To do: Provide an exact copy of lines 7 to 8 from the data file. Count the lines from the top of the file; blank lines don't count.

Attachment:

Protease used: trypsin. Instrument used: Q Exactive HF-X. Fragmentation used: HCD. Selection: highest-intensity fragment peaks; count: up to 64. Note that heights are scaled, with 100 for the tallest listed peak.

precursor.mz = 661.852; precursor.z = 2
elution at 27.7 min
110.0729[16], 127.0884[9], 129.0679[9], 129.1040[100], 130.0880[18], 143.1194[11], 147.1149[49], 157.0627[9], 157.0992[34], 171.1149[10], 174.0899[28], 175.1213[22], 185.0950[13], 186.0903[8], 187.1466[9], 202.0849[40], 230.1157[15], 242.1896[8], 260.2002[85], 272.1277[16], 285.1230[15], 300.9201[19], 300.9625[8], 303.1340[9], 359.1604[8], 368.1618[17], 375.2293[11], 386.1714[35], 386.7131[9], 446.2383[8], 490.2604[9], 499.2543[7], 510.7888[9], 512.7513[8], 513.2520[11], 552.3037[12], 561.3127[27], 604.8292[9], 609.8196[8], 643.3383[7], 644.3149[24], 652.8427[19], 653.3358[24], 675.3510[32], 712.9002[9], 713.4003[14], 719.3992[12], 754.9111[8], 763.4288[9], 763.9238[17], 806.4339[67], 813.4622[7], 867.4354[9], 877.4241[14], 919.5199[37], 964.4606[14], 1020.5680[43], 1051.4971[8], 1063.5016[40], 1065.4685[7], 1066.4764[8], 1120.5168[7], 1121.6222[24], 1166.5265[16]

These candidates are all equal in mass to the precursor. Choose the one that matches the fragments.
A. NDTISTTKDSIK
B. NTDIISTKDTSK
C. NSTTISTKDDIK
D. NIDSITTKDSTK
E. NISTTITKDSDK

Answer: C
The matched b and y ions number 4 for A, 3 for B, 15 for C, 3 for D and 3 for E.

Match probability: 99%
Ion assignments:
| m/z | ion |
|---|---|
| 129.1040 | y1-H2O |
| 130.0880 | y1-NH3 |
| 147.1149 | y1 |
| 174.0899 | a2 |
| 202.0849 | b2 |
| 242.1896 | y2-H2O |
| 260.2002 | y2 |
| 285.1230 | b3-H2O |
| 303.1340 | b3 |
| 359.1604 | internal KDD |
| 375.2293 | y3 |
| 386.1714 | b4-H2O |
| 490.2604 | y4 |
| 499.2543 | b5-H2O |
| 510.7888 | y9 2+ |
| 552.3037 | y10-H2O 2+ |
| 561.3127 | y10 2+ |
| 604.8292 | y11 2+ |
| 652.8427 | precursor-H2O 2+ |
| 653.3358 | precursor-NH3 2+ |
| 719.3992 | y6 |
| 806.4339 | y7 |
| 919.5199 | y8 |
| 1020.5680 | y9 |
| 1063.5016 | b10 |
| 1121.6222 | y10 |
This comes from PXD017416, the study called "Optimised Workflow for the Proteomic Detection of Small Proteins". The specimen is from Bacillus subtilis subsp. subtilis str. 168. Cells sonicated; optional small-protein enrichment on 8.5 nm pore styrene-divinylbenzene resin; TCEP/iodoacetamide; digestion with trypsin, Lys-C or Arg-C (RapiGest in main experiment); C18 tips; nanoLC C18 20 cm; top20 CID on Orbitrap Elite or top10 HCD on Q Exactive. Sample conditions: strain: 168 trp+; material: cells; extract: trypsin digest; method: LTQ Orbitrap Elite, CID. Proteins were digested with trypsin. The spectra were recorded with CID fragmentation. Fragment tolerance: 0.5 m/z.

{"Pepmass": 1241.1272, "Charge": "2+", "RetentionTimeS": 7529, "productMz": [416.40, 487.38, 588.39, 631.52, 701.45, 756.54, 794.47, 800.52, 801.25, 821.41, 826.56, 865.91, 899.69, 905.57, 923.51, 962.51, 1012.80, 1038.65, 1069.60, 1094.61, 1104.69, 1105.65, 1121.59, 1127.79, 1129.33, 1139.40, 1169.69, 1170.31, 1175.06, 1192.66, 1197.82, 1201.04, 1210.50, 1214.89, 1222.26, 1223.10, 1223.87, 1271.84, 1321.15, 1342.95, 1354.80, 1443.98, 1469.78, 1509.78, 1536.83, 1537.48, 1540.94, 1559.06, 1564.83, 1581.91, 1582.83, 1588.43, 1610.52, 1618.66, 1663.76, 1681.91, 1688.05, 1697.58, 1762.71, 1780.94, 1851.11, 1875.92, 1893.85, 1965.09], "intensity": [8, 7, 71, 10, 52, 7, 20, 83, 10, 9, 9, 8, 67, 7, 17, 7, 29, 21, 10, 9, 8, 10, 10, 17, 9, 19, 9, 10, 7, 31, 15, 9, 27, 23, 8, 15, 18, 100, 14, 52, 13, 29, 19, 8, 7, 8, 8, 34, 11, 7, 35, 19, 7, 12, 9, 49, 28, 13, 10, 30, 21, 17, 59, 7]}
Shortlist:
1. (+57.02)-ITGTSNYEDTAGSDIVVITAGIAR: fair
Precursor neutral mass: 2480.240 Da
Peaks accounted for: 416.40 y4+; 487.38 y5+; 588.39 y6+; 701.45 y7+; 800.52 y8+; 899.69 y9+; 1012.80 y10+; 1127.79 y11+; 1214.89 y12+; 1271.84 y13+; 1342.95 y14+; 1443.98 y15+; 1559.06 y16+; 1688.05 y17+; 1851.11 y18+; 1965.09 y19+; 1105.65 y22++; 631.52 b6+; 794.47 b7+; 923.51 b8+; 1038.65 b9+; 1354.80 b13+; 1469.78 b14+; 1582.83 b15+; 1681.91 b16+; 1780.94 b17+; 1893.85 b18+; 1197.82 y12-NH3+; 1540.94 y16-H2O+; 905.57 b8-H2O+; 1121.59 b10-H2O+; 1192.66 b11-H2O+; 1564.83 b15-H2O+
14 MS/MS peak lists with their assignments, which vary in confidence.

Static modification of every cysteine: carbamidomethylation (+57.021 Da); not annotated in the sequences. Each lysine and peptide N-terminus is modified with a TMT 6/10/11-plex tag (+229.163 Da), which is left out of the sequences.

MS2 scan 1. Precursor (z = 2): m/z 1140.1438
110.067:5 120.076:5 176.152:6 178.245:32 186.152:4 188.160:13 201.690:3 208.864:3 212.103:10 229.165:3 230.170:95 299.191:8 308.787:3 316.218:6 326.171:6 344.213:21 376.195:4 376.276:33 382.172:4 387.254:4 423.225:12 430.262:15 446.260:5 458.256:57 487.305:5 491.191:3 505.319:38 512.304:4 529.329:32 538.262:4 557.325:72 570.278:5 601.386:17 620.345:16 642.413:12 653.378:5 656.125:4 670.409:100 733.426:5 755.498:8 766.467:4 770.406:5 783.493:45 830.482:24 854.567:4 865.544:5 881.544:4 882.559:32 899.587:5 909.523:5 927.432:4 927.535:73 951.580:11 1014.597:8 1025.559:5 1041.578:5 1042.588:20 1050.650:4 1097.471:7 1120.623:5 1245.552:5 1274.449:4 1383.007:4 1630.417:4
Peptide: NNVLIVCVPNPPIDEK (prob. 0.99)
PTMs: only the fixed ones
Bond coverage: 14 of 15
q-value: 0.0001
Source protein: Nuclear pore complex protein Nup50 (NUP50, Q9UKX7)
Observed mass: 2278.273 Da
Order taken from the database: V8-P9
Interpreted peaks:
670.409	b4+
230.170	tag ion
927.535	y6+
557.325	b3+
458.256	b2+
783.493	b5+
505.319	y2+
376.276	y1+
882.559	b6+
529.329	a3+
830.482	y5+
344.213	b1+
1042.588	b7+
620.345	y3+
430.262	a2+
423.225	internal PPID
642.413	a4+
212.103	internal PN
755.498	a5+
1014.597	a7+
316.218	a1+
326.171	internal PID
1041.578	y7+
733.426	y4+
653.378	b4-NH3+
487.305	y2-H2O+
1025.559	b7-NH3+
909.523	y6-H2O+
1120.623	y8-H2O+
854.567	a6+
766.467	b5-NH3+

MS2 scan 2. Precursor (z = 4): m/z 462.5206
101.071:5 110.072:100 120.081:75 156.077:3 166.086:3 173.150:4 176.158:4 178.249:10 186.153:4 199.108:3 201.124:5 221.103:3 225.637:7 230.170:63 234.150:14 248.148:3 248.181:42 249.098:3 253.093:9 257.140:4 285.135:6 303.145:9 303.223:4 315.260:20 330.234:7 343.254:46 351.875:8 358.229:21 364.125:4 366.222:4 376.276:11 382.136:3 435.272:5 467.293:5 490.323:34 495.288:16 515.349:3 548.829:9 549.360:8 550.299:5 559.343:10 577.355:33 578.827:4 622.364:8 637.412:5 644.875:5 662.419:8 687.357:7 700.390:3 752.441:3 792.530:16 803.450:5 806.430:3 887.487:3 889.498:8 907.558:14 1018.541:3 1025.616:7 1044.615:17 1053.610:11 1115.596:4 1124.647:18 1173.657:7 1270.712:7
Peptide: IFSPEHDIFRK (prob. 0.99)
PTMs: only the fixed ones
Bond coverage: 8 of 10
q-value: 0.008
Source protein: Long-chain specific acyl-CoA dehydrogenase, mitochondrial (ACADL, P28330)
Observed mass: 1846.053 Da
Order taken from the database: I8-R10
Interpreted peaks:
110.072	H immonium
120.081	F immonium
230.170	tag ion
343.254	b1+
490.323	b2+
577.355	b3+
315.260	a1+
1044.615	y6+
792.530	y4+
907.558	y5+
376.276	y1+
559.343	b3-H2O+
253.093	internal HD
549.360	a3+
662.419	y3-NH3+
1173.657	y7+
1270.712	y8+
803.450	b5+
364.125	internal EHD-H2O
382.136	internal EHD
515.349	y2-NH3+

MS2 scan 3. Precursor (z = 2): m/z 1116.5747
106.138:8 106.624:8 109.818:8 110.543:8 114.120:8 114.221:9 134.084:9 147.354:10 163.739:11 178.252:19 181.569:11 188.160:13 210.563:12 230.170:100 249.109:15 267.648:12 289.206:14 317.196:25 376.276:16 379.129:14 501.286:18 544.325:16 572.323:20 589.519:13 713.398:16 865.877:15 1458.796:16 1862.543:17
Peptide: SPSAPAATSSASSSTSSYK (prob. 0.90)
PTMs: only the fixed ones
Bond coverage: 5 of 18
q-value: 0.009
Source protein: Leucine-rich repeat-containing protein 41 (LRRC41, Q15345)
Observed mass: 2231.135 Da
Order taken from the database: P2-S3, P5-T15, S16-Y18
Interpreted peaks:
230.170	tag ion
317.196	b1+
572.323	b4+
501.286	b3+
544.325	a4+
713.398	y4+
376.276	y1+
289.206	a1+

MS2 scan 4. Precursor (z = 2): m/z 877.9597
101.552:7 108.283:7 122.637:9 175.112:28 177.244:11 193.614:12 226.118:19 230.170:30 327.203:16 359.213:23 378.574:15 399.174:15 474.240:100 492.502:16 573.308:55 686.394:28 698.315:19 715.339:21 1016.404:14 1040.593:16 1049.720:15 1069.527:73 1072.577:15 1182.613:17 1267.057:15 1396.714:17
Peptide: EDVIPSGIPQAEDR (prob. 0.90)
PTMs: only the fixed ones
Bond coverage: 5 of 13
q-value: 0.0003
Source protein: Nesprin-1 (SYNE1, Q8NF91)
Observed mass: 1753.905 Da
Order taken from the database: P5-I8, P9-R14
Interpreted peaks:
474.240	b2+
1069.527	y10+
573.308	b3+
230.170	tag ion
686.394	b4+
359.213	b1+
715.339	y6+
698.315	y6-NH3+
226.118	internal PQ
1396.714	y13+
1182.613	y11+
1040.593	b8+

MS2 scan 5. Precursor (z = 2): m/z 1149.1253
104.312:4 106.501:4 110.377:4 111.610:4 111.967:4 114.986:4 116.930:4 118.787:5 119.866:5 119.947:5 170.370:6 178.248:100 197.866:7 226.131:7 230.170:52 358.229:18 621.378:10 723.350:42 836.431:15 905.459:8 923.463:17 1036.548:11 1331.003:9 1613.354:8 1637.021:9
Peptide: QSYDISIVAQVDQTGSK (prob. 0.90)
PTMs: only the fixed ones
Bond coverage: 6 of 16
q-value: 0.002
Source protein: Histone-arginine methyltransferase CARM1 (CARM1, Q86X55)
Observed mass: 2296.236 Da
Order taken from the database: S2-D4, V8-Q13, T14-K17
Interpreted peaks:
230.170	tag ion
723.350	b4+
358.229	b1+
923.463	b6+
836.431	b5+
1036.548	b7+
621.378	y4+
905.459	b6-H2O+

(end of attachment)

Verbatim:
B. NTDIISTKDTSK
C. NSTTISTKDDIK